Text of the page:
Please use this identifier to cite or link to this item:
Title: Evaluation of ultra-thin poly(ε-caprolactone) films for tissue-engineered skin
Authors: Kee Woei Ng
Hutmacher, D.W. 
Schantz, J.-T. 
Chin Seng Ng
Too, H.-P.
Thiam Chye Lim
Toan Thang Phan
Swee Hin Teoh
Issue Date: 2001
Citation: Kee Woei Ng, Hutmacher, D.W., Schantz, J.-T., Chin Seng Ng, Too, H.-P., Thiam Chye Lim, Toan Thang Phan, Swee Hin Teoh (2001). Evaluation of ultra-thin poly(ε-caprolactone) films for tissue-engineered skin. Tissue Engineering 7 (4) : 441-455. ScholarBank@NUS Repository.
Abstract: Various natural and synthetic polymeric materials have been used as scaffold matrices for tissue-engineered skin. However, the commercially available skin replacement products pose problems of poor mechanical properties and immunological rejection. We have thus developed a film of 5 μm thickness, via biaxial stretching of poly(ε-caprolactone) (PCL), as a potential matrix for living skin replacements. The aim of this study was to evaluate the feasibility of using biaxially stretched PCL films as matrices for culturing human dermal fibroblasts. For this purpose, we cultured human dermal fibroblasts for 7 days on the films. Glass cover slips and polyurethane (PU) sheets were used as controls. The data from phase contrast light, confocal laser, and scanning electron microscopy suggested that biaxially stretched PCL films support the attachment and proliferation of human dermal fibroblasts. Thymidine-labeling results showed quantitatively that cell proliferation on the PCL films was superior to that on the PU samples. These results indicated that biaxially stretched PCL films supported the growth of human dermal fibroblasts and might have potential to be applied in tissue engineering a dermal equivalent or skin graft.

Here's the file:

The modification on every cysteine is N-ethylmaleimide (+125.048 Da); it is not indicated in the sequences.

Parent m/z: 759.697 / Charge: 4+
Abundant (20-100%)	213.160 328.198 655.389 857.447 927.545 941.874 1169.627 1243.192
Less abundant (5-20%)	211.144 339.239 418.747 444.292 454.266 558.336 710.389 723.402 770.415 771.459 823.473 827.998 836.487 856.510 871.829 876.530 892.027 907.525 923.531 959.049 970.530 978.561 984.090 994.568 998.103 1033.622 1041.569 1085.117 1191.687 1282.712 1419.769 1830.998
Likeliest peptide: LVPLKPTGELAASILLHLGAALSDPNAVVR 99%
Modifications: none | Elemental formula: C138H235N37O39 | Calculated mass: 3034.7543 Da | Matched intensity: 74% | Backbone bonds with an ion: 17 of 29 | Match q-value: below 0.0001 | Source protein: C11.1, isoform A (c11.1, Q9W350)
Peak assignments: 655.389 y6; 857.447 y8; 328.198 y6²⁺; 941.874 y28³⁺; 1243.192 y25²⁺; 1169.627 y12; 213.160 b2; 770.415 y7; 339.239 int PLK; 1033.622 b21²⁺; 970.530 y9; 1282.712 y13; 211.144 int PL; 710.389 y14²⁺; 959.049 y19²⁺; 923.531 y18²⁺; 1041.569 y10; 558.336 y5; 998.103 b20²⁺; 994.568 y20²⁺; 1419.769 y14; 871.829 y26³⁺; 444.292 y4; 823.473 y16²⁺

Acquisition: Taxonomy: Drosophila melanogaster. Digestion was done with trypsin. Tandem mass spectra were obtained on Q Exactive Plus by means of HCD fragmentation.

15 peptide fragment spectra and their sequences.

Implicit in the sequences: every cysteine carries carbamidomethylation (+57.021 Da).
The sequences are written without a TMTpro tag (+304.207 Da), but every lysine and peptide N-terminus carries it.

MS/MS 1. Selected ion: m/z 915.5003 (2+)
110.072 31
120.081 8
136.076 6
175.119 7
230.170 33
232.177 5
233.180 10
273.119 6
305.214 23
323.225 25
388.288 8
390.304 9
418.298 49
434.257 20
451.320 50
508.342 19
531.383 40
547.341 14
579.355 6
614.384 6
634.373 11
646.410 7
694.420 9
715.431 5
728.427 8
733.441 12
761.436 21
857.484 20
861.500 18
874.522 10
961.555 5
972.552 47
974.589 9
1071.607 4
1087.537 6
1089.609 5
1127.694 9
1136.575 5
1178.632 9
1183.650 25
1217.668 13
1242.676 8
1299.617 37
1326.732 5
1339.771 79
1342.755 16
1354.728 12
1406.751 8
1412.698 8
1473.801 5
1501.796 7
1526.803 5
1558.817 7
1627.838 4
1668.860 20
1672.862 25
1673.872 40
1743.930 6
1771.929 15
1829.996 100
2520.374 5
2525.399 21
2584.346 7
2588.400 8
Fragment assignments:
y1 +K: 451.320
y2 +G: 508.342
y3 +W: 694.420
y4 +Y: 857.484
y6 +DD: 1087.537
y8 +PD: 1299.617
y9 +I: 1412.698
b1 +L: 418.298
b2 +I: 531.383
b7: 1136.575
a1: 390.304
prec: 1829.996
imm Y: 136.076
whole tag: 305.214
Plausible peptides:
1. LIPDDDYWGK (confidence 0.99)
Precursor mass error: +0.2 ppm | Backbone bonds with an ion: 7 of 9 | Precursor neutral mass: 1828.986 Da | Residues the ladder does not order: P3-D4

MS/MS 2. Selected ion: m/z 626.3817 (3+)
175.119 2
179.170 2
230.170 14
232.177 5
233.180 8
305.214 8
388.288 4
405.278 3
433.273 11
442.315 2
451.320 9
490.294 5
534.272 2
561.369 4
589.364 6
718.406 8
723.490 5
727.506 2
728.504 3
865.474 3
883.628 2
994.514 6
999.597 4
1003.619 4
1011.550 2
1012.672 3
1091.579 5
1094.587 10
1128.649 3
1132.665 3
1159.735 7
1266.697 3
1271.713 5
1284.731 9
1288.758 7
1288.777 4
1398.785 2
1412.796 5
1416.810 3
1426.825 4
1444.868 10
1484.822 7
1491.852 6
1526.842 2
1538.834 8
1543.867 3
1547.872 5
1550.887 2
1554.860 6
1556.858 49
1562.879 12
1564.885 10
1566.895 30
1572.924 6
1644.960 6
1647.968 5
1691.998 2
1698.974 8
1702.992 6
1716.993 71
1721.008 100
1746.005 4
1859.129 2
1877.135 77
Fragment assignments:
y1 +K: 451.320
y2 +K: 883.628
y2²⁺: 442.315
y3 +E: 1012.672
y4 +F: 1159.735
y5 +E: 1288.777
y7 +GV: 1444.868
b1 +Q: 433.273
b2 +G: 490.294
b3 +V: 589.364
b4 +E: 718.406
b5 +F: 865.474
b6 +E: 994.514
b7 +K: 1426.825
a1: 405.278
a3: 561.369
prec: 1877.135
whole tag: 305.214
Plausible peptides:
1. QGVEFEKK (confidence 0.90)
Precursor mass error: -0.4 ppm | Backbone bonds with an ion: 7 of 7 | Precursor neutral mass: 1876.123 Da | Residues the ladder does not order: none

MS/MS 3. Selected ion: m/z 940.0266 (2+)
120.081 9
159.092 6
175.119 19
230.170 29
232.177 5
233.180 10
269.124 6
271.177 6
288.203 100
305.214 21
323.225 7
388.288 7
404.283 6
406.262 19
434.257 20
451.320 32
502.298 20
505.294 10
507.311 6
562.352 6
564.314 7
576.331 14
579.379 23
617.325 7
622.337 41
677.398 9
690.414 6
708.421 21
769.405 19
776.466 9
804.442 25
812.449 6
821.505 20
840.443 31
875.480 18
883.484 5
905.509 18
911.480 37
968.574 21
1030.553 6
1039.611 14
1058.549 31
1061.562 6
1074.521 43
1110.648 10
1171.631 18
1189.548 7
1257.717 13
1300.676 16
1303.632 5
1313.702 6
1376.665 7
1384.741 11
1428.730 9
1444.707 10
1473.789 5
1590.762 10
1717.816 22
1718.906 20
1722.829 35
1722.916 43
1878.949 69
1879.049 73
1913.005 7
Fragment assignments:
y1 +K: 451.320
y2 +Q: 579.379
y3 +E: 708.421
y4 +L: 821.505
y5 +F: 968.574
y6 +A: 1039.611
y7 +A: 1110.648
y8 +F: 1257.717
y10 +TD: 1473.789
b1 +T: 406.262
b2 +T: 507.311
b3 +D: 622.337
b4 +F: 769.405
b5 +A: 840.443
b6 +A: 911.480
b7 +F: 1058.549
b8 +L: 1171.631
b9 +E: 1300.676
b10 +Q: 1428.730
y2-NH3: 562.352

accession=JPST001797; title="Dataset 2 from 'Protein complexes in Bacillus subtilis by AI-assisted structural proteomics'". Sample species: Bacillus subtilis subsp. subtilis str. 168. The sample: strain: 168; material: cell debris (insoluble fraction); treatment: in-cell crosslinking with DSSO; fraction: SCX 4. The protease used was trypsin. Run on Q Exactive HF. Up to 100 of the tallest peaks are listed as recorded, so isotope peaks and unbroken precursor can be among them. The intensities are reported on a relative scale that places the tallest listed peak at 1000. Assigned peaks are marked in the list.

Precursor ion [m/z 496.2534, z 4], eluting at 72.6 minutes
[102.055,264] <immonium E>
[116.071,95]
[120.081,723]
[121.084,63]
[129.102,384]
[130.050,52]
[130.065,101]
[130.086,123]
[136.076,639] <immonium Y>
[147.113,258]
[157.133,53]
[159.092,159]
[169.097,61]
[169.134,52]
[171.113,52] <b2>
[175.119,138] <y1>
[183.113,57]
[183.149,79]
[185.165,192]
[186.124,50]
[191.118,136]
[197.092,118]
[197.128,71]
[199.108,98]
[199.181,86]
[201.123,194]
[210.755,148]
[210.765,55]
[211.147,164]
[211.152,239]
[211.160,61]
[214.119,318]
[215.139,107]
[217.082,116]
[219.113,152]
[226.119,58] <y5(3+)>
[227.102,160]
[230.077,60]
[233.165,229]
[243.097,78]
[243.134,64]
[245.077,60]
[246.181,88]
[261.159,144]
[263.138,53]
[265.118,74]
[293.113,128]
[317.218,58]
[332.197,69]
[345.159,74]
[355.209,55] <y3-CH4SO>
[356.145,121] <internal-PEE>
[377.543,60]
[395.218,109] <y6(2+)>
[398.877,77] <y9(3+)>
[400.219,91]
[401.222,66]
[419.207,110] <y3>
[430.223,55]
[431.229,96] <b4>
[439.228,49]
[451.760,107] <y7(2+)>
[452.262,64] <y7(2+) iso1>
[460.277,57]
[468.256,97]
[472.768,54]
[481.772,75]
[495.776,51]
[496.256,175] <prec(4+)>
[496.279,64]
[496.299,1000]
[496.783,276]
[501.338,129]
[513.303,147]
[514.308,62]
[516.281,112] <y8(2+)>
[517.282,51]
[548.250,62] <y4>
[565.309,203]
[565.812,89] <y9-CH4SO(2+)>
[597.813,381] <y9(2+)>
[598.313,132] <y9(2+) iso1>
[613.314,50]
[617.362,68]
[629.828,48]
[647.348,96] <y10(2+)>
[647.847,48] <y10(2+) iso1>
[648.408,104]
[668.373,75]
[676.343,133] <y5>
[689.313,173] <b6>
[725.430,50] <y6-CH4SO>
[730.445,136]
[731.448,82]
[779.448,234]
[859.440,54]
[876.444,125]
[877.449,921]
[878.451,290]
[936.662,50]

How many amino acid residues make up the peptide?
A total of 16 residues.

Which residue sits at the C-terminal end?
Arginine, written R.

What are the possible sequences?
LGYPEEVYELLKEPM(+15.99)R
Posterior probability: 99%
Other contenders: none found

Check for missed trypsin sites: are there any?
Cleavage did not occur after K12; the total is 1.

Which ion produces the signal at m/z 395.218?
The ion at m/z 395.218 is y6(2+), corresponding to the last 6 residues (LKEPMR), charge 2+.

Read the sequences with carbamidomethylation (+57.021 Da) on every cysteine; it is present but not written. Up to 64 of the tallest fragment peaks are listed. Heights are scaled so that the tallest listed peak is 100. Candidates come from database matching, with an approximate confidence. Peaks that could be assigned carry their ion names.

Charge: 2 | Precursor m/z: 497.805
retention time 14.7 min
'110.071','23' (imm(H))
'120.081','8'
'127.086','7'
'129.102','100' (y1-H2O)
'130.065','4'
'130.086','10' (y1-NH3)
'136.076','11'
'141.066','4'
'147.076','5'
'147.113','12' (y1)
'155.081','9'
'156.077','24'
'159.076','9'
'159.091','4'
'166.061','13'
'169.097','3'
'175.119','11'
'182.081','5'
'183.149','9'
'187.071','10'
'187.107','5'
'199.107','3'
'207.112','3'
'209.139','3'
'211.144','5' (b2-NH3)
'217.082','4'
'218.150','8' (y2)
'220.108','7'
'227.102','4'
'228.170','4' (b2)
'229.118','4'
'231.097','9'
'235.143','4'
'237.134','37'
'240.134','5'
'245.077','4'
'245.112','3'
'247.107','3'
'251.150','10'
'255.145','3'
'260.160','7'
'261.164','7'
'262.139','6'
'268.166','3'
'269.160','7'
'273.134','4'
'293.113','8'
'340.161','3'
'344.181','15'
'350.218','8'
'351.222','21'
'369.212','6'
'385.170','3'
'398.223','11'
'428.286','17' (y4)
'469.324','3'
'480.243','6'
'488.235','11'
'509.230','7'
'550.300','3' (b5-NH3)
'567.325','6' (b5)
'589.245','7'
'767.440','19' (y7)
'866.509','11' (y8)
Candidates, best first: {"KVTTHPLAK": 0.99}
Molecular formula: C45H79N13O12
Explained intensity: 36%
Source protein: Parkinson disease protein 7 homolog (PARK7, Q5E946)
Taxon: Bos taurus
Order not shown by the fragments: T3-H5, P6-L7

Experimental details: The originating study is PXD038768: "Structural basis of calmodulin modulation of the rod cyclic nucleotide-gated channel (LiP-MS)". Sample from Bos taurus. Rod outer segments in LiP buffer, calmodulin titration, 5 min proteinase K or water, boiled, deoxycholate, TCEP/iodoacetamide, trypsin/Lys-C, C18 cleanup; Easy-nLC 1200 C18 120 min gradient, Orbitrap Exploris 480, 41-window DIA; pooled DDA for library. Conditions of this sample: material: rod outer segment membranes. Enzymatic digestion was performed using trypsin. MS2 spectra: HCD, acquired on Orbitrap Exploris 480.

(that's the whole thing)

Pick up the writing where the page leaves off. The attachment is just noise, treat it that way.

Source Title: Tissue Engineering
ISSN: 10763279
DOI: 10.1089/10763270152436490
Appears in Collections:Staff Publications

Show full item record
Files in This Item:
There are no files associated with this item.


checked on Jun 10, 2021


checked on Jun 3, 2021

Page view(s)

checked on Jun 10, 2021

Google ScholarTM



Items in DSpace are protected by copyright, with all rights reserved, unless otherwise indicated.